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Honors Seminars in Action: Amor Sin Violencia Collaboration

Maru Gonzalez is an NC State Assistant Professor, Youth Development Specialist and University Faculty Scholar. She is someone who is passionate about programs that uplift the voices of youth globally.

From leading the #PassTheMicYouth program—which provides a platform for young people through podcasting and blogging—to serving as the co-principal investigator for the Empowering Youth and Families Program, which implements prevention strategies for opioid addiction in rural North Carolina, Gonzalez is a steadfast leader who consistently creates positive change. Honors students enjoy the added benefit that she also teaches a remarkable Honors Seminar for the University Honors Program (UHP), HON 295: “Storytelling for Social Change.” 

Honors Seminars are courses unique to the University Honors Program, often taught by guest faculty from around the university on a topic of particular interest to their work. Storytelling for Social Change is a course that hones students’ ability to think critically about social justice while building political efficacy (i.e., the belief in their capacity to motivate change). Upon completion of this course, Honors students are able to tell moving stories in an ethical way, with the aim of creating awareness and cultivating positive change about issues they care about.

Thus, when Gonzalez was presented with the opportunity to have her class participate in a public awareness campaign with the U.S. Embassy in Lima, Peru, and Te Quiero Sin Violencia (Spanish for “I Love You without Violence”), a Peruvian youth-led organization dedicated to ending gender-based violence, she was overjoyed. 

“The U.S. Embassy in Lima, with whom I’ve worked previously, reached out to ask if I wanted to record a message to send to the youth doing this work,” she said. “I enthusiastically accepted and asked if I could invite 19 students to construct the message with me.”

In a 16-day radio telenovela campaign that focused on crafting and sharing stories to advocate for the end of gender-based discrimination, students were able to find their voice in more languages than one. For some, the campaign provided an opportunity to reflect upon their privilege, while empowering them to use their voice in solidarity with others. 

Jalen Hamptom, a First Year Engineering student who wrote two of the lines featured in the class’ poem, shared: “It made me appreciate my support system a lot more. Having to write the poem and understand who I was writing it for caused me to reflect on the privileges I have being able to live openly as myself around people who accept me for me.”

One might wonder, how do a group of students agree on the lines of such a meaningful piece of work? With impactful leadership, an open mind and dedication to the creative process. 

In describing how the poem, entitled “Amor Sin Violencia,” which translates to “Love Without Violence,” was written, Gonzalez shared: “I gave students a few different sentence stems  like ‘love without violence is…’, ‘love without violence means…’, and ‘I will love without violence by…’.” These prompts encouraged students to reflect upon their personal values, and explore: “What does it mean to love someone without violence?”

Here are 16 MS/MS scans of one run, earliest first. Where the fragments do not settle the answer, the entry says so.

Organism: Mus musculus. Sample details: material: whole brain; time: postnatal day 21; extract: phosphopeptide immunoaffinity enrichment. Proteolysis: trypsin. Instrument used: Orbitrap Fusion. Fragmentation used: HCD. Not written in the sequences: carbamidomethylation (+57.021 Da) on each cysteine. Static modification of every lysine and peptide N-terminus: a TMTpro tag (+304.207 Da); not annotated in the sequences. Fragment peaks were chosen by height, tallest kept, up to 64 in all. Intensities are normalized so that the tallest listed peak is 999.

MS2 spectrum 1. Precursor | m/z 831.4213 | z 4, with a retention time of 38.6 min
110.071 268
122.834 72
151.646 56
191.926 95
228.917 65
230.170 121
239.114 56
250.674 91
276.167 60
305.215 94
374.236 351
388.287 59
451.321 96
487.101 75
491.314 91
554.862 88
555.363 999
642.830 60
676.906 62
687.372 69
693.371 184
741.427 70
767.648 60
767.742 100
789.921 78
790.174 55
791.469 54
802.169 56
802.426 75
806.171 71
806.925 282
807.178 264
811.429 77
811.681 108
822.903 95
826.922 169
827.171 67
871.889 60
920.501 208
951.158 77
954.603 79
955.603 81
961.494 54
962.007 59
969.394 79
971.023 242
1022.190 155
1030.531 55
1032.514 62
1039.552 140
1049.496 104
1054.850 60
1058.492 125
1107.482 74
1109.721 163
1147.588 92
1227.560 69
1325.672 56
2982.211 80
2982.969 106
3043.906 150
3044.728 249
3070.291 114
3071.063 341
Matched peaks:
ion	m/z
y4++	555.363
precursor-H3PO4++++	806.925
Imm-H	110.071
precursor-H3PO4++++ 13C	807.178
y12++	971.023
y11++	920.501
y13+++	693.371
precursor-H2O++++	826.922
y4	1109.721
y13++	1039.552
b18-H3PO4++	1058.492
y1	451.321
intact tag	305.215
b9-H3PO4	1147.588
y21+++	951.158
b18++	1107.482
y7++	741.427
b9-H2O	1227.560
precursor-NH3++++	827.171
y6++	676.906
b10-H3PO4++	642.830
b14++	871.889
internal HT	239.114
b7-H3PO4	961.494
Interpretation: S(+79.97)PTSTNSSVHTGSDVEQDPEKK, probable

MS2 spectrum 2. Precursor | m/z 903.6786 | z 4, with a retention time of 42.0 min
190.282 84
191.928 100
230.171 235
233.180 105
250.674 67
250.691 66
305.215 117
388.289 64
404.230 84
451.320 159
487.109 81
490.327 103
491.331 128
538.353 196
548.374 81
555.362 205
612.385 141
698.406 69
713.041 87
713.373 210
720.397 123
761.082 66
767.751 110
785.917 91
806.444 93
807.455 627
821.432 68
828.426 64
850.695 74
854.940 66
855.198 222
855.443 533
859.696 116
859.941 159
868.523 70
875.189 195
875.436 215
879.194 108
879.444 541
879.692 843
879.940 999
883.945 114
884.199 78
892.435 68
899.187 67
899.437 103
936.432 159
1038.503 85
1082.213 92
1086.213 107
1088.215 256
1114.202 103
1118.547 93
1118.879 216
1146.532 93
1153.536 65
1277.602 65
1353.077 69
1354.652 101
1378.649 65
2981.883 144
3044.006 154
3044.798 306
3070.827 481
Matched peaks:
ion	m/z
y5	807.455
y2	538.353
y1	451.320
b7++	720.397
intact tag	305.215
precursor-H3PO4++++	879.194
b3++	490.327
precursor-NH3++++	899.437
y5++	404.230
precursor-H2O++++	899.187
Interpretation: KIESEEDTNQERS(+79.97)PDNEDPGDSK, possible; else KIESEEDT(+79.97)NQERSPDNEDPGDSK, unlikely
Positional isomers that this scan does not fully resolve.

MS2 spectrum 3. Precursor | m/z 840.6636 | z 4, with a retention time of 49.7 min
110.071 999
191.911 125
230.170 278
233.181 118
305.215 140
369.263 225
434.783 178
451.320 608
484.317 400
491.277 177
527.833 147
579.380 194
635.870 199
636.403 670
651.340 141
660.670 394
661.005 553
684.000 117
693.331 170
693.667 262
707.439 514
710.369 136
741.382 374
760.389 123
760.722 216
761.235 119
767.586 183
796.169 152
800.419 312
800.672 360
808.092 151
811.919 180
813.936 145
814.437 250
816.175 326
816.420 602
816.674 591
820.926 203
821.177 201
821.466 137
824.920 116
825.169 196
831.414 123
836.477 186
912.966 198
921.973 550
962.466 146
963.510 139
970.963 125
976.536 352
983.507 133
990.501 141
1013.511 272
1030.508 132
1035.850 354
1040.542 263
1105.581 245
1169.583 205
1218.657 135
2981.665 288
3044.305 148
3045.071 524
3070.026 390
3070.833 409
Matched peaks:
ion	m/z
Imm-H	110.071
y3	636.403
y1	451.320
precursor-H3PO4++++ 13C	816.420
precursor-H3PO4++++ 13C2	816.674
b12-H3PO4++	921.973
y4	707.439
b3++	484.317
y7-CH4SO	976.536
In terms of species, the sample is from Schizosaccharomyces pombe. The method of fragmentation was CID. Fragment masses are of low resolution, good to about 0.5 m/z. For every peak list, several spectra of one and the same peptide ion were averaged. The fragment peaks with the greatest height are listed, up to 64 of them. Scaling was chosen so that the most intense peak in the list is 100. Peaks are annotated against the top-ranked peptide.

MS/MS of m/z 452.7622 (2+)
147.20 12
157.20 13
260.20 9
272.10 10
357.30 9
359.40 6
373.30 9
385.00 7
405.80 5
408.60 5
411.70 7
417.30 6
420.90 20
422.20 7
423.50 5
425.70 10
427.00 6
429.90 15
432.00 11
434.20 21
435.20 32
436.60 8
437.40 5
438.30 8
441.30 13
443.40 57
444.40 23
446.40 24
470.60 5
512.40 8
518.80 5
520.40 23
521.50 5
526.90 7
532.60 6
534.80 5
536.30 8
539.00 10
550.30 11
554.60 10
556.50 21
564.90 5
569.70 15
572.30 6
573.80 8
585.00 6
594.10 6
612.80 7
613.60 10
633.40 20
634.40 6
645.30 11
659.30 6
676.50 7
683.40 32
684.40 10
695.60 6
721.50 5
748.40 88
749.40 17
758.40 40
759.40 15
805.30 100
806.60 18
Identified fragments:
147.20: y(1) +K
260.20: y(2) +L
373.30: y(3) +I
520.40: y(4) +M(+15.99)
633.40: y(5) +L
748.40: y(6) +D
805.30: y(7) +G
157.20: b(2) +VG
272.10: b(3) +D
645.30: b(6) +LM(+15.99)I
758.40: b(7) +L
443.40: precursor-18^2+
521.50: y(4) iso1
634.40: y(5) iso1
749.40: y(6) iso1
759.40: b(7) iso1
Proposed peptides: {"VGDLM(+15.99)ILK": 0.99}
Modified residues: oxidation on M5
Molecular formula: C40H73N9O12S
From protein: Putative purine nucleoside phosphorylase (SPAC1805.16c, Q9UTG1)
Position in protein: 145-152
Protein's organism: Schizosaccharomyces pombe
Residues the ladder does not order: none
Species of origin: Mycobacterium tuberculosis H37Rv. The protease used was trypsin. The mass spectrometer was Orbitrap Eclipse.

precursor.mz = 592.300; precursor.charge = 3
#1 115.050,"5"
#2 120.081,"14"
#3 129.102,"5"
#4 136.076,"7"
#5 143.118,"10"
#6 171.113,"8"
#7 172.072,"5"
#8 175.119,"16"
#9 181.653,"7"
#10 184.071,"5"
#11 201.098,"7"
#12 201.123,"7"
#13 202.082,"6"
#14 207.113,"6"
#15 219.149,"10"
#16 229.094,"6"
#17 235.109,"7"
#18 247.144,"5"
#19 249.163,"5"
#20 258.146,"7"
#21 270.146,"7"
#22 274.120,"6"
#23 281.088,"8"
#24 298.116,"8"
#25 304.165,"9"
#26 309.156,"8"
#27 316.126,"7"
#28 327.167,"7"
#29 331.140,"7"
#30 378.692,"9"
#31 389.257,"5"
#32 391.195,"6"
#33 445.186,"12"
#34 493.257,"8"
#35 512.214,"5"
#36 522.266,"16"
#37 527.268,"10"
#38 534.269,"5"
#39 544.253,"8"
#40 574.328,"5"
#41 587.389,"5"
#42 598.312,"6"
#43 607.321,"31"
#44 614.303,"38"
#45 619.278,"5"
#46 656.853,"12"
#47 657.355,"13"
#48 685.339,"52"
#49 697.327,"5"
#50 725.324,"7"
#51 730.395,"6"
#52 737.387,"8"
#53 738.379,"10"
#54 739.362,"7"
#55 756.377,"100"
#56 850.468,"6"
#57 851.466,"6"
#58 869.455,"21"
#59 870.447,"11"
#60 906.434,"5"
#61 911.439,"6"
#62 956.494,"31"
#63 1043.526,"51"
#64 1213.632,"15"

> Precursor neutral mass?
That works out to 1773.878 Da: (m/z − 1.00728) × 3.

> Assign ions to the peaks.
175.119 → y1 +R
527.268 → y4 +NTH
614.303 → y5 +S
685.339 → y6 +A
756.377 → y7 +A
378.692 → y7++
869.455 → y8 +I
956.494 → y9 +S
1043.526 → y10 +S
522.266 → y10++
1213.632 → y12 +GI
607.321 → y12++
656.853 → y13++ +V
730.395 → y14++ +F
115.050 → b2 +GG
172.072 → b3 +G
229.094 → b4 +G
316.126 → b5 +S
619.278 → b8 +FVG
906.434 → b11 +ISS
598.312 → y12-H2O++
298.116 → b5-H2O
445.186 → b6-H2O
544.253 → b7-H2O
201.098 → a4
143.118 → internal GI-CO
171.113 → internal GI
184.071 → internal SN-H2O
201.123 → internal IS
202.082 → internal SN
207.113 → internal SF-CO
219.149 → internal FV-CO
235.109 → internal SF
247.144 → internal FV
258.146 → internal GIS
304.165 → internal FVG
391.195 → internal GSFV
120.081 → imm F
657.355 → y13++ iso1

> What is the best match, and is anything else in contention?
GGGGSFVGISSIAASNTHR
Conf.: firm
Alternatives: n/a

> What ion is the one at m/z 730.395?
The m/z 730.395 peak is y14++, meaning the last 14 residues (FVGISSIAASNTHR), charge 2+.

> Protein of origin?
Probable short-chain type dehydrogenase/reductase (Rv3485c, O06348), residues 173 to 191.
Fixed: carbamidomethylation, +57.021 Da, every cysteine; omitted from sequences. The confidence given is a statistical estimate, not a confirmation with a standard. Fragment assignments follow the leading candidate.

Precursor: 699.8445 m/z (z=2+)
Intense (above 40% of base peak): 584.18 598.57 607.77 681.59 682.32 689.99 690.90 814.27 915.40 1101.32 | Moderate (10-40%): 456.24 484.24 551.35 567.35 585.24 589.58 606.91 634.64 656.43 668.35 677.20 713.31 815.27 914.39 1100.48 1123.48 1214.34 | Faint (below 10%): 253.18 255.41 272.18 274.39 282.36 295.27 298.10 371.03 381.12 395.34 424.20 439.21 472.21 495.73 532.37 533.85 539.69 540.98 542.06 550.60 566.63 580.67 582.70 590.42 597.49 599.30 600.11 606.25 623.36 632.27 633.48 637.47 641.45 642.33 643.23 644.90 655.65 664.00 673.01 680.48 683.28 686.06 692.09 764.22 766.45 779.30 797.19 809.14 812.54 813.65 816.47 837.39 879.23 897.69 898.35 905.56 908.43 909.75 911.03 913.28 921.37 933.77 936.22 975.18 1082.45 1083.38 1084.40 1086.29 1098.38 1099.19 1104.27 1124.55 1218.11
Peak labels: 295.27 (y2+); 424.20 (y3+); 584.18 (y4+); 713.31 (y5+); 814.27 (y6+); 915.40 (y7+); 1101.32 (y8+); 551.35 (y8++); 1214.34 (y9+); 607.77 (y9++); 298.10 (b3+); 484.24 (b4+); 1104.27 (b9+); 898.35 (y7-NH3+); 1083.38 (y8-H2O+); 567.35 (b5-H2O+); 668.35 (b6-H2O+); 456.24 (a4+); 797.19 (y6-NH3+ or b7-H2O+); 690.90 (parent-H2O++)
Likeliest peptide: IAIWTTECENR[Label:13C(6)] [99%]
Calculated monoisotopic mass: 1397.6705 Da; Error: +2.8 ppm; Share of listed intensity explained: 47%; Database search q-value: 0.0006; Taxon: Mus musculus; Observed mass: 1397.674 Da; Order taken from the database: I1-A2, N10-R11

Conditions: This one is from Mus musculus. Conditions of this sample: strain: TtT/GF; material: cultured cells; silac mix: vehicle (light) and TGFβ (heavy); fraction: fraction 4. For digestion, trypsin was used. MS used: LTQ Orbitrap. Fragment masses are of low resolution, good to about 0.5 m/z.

Rising to the challenge, as Honors students do, Gonzalez was overwhelmed with meaningful reflections from her students.

“Each student contributed one to four lines,” she said. “I then organized their contributions into a collaborative poem, which I subsequently translated into Spanish.”

Remarkably, the journey doesn’t stop here. Taking it a step further, the students then learned how to say their lines in Spanish, effectively utilizing language to show solidarity. 

Gonzalez described the experience of teaching students to tell stories in another language, saying: “We practiced pronunciation in class and then recorded the poem at the Digital Media Lab at DH Hill Library, where each student read their lines in Spanish. The incredibly generous and talented Library staff edited the recording and added music. The poem was then played in Peru on four different radio stations across four different provinces.”

For Hamptom, this experience taught him how language can be a tool to unite people across cultures. He stated: “It was very empowering. The idea of making a message like that reachable to people who have a language barrier with me just felt right.”

He wasn’t the only one who felt that this act was the right thing to do. Reflecting upon Te Quiero Sin Violencia’s response, Gonzalez stated: “It was neat to see how it all played out and just how well received the students’ message was. The youth and staff from Te Quiero Sin Violencia and the Embassy appreciated the support from students at NC State, especially the fact that students put in the extra effort to record the poem in Spanish and took the time to practice their pronunciation. They really received that as a gift of solidarity. Indeed, language and culture don’t have to be a barrier; they can be a bridge toward greater understanding and, ultimately, a more global impact.”

A global impact was undoubtedly created, with Ed Cox, the Cultural Attaché for the U.S. Embassy in Lima, saying: “On behalf of the U.S. Embassy, we are proud of NC State students for their commitment to addressing gender-based violence, an issue that impacts millions of people in Peru, the United States, and across the world.”

The poem, in both Spanish and English, can be found below. To watch the extended interview hosted by Te Quiero Sin Violencia that features “Amor Sin Violencia” and Gonzalez, click here

This post was originally published in DASA.